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Helles Memorial, Gallipoli Helles Memorial, Gallipoli
First Name: George Alexander Last Name: POWELL
Date of Death: 28/06/1915 Lived/Born In: Earl's Court
Rank: Lieutenant Unit: Royal Inniskilling Fusiliers1
Memorial Site: 1. South Kensington, St Jude 2. Helles Memorial, Gallipoli

Current Information:


Attached from King's Royal Rifle Corps15

8, Gledhow Gardens, Earl's Court,

Gallipoli 1915

On 25 April, British, Australian and New Zealand forces landed on the Gallipoli peninsula hoping for a quick campaign that would knock Turkey out of the war. But it was not to be. The Turks fought bravely, the terrain was a maze of ravines and very soon the stalemate of trench warfare had set in. Add to this the summer heat, water shortages, dead bodies lying around and millions of flies and the place took on nightmarish proportions. By January 1916, all British, French, Indian, Australian and New Zealand forces had left Gallipoli, leaving only behind the dead, over 56,000 of them.

The Action of Gully Ravine-28th June 1915

The Second Battle of Krithia, fought between the 6th and 8th May, 1915 failed because both flanks of the attack were unable to gain ground and the Turks were then able to direct their fire on the centre from these positions. So, it was decided that before a new offensive was launched both flanks should be advanced and on 21st June, 1915, the French managed successfully to do this on the right  when they bombarded and captured the crest of the Kereves Spur. On 28th June it was the turn of the British to do likewise on the left flank. The attack along Gully Spur by 29th Division at first went well but the further they progressed the greater became the Turkish resistance until the attack finally ground to a halt. Further desperate, almost suicidal attacks by the Turks over the next two days failed to dislodge the British and resulted only in enormous casualties among their ranks. However the advance made by 156 Brigade of the recently arrived 52nd Division, along Fir Tree Spur on the other Side of Gully Ravine was a disaster. The bombardment of the Turkish positions had been virtually non-existent and the assaulting troops met concentrated machine gun fire and suffered enormous losses. By the end of the day the survivors were back in their original trenches.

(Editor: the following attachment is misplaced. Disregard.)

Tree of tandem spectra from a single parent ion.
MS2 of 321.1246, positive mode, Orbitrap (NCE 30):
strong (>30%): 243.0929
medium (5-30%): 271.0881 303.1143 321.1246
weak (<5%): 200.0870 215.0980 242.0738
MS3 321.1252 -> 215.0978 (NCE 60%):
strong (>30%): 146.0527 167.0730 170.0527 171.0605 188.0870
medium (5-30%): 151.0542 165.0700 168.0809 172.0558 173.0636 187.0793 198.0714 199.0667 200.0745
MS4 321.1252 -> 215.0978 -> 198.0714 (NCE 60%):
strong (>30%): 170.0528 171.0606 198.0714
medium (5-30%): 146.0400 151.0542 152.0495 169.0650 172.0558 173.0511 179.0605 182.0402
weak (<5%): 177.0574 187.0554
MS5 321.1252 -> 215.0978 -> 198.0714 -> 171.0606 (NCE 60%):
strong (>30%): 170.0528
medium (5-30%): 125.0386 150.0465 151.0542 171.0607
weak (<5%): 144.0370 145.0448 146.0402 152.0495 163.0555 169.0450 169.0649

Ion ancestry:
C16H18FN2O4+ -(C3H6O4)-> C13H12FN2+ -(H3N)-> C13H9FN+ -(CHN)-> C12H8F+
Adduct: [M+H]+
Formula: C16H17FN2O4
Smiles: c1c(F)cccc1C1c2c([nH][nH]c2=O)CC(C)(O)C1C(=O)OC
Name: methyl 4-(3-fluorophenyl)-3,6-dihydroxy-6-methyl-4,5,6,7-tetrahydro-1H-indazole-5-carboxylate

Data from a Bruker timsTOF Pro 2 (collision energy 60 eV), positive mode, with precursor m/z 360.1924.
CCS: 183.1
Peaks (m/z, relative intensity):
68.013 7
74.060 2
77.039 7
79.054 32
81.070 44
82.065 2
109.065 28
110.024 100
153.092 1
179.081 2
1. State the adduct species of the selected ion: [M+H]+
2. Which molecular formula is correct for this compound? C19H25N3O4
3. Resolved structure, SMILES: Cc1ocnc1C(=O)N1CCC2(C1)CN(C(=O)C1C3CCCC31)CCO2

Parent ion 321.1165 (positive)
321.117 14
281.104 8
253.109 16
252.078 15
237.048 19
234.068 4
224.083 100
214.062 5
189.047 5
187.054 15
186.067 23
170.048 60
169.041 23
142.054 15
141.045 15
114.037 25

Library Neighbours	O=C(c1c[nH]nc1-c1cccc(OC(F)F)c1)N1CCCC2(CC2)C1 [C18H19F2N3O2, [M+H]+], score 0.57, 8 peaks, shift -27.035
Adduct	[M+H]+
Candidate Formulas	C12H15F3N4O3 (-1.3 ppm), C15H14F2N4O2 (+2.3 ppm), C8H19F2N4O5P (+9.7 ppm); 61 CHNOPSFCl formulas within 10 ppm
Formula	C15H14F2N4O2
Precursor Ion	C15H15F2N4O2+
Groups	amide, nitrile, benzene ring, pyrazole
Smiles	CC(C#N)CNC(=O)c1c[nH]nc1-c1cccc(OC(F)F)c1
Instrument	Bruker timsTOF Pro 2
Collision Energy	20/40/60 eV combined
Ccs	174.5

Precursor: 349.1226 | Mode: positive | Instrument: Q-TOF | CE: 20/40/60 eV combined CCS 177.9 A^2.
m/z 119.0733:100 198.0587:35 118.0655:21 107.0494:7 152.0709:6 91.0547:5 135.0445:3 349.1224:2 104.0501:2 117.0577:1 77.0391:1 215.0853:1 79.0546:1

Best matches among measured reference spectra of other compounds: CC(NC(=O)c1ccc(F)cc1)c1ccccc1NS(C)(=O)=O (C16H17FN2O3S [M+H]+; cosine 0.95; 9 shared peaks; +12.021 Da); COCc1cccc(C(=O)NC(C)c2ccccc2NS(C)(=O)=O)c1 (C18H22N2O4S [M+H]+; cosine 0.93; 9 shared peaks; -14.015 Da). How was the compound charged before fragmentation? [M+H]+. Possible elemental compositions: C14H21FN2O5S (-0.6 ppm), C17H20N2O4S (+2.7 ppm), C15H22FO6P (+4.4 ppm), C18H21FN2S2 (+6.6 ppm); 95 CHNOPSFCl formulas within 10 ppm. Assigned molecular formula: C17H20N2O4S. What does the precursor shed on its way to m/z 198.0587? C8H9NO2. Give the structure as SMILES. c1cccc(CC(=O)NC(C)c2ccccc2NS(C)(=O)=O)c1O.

87 Brigade attacked on the left along the seaward side of Gully Spur with 1st Border and 2nd South Wales Borderers leading the attack at 11am. They soon secured their objectives and at 11.10am the two support battalions, 1st Royal Inniskilling Fusiliers and 1st Scottish Borderers, passed through to continue the attack. Ten minutes later and after advancing over open ground, 1st Royal Inniskilling Fusiliers were also at their objective, trenches almost on the outskirts of the village of Krithia where they had to repel enemy counter attacks that night and all of the next day.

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